- AWS Lambda: This lecture covers the Lambda ‘serverless’ service, where I shall explain what serverless means and how this service is used to run your own code in response to events.
- AWS Batch: Here I will provide a high level overview of this service that relates to Batch Computing
- Amazon Lightsail: Finally we will look at Amazon Lightsail, a Virtual Private Server solution used for small scale projects and use cases
If you want to learn the differences between the different Compute services, then this course is for you!
With demonstrations provided, along with links to a number of our Labs that allow you to gain hands on experience in using many of these services will give you a solid understanding of the Compute services used within AWS.
If you have thoughts or suggestions for this course, please contact Cloud Academy at firstname.lastname@example.org.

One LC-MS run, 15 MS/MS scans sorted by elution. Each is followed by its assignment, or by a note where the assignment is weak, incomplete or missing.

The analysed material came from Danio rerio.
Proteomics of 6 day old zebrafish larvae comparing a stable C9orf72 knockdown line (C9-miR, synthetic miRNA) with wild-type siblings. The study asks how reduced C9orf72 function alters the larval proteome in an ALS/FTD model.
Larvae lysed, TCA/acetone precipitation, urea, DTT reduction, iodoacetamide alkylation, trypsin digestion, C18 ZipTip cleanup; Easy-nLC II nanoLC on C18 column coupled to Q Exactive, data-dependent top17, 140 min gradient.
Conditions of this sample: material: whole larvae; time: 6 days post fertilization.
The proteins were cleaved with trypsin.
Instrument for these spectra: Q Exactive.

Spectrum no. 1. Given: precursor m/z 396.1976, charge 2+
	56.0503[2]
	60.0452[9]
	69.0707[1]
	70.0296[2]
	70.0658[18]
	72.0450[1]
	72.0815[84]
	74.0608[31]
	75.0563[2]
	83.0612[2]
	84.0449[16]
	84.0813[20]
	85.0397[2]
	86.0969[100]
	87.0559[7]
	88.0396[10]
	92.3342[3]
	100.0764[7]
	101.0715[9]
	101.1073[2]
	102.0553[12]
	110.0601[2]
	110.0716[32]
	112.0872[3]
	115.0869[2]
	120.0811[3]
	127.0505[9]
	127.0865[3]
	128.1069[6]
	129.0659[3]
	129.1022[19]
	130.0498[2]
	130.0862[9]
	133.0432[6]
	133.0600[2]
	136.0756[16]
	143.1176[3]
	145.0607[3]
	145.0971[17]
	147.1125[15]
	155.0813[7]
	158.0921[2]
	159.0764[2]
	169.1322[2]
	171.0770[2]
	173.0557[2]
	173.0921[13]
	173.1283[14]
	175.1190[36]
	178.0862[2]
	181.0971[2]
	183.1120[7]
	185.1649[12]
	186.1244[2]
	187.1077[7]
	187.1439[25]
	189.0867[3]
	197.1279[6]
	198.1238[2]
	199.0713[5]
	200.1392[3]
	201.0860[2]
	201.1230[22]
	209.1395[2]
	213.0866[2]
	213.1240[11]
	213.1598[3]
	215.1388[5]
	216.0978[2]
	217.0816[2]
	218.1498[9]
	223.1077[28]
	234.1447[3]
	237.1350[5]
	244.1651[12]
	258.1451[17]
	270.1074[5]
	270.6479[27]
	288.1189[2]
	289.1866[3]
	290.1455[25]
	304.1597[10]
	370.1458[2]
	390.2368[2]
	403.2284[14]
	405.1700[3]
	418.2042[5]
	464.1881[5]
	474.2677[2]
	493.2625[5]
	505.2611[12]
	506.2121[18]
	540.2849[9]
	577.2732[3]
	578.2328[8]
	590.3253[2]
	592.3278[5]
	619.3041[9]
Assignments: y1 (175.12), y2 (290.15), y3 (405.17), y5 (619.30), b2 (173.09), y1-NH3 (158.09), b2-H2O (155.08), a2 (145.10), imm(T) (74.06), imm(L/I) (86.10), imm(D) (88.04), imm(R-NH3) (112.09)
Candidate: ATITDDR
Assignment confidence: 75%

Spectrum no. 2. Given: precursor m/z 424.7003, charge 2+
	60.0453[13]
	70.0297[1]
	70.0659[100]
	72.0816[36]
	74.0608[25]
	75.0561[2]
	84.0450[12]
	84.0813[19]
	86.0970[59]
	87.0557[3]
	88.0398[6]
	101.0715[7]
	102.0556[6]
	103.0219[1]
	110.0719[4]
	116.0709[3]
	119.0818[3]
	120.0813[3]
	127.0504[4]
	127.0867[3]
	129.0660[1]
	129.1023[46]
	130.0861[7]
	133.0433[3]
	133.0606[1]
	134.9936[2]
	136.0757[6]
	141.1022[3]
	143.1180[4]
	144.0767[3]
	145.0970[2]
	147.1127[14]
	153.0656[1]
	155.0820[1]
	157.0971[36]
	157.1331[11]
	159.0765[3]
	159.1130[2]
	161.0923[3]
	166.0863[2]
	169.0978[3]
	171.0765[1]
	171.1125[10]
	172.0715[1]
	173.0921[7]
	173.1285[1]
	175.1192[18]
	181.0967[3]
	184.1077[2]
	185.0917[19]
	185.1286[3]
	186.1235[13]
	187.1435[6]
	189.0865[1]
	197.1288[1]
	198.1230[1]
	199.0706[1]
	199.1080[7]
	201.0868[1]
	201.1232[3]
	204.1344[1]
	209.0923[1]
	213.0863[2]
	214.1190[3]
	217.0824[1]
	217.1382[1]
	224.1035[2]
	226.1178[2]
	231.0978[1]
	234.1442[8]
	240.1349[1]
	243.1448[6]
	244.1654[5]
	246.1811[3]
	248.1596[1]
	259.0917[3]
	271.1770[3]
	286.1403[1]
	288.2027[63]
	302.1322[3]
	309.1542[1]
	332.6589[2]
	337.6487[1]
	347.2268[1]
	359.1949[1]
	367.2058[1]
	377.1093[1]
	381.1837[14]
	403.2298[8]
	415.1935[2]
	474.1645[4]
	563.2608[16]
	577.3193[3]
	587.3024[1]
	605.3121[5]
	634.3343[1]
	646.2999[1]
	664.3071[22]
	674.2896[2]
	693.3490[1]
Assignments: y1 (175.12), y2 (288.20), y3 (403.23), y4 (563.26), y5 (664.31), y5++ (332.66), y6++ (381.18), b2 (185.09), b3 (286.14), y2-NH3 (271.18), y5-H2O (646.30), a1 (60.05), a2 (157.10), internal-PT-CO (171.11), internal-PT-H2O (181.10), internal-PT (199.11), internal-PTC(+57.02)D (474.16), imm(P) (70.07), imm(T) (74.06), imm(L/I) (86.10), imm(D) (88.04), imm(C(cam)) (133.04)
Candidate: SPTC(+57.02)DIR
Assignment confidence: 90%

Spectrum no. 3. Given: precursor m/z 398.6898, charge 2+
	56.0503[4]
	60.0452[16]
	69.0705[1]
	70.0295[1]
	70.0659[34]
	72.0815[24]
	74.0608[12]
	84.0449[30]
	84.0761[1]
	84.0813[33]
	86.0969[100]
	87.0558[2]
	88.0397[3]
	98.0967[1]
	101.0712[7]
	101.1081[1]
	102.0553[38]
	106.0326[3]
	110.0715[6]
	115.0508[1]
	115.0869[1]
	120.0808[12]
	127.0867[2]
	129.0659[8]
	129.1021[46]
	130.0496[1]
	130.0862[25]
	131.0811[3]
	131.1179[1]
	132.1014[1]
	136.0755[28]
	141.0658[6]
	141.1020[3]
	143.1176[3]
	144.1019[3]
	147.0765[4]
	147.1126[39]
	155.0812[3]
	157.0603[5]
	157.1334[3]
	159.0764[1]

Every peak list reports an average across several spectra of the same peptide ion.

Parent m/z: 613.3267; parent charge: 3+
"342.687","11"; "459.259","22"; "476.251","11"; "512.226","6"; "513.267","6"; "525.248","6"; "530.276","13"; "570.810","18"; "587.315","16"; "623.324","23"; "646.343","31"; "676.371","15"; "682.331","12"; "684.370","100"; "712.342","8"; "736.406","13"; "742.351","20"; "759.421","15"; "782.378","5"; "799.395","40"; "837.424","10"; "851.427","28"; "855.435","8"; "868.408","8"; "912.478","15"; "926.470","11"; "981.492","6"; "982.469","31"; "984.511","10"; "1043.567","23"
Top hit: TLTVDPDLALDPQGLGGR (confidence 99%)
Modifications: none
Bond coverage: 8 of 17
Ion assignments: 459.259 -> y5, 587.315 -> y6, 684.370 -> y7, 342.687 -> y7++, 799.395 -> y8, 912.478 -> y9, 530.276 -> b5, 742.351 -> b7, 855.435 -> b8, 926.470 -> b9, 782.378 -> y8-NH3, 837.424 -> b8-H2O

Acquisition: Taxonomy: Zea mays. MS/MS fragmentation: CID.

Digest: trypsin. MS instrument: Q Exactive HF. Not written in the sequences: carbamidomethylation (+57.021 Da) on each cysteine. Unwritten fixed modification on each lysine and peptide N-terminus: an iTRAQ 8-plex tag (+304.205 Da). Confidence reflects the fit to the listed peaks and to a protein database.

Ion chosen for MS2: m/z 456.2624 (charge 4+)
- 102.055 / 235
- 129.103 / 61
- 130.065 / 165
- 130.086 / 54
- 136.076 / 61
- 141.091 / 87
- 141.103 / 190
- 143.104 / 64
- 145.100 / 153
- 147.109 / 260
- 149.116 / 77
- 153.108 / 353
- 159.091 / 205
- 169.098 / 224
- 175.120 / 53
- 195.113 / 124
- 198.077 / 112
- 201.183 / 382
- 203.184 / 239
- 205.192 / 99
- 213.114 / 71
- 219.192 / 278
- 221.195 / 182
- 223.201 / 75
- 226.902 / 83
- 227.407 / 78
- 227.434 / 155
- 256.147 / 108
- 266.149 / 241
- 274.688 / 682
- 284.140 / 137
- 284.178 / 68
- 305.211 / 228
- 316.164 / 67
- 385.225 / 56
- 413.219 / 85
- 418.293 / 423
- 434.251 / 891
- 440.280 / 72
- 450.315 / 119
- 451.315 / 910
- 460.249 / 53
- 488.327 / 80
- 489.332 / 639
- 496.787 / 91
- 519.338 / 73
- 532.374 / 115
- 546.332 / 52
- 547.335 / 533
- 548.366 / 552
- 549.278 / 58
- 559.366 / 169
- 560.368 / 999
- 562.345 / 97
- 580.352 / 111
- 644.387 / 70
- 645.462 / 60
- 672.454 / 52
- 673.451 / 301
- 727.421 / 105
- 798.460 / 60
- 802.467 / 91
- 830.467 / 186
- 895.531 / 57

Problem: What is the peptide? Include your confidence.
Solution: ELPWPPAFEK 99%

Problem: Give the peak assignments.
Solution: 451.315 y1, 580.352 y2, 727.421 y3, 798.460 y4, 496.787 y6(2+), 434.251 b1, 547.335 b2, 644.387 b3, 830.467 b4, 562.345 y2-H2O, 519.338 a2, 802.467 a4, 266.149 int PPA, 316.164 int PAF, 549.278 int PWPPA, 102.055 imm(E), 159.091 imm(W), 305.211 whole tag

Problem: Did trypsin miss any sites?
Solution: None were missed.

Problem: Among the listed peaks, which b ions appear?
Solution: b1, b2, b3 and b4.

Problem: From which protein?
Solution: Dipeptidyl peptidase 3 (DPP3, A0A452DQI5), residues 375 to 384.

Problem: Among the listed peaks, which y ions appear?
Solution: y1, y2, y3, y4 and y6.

Resurces referenced within this lecture:
Hello and welcome to this lecture covering the Elastic Container Registry service, known as ECR. This service links closely with the previous service discussed, the EC2 Container Service, as it provides a secure location to store and manage your docker images that can be distributed and deployed across your applications.
This is a fully managed service, and as a result, you do not need to provision any infrastructure to allow you to create this registry of docker images. This is all provisioned and managed by AWS. This service is primarily used by developers, allowing them to push, pull, and manage their library of docker images in a central and secure location.